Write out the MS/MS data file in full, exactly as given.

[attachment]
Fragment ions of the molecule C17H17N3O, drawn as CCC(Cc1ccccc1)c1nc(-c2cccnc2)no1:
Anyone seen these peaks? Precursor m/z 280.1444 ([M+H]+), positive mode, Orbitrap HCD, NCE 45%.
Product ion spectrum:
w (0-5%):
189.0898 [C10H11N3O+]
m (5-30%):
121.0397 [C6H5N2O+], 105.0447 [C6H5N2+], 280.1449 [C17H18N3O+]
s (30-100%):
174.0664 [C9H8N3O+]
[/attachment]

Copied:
Fragment ions of the molecule C17H17N3O, drawn as CCC(Cc1ccccc1)c1nc(-c2cccnc2)no1:
Anyone seen these peaks? Precursor m/z 280.1444 ([M+H]+), positive mode, Orbitrap HCD, NCE 45%.
Product ion spectrum:
w (0-5%):
189.0898 [C10H11N3O+]
m (5-30%):
121.0397 [C6H5N2O+], 105.0447 [C6H5N2+], 280.1449 [C17H18N3O+]
s (30-100%):
174.0664 [C9H8N3O+]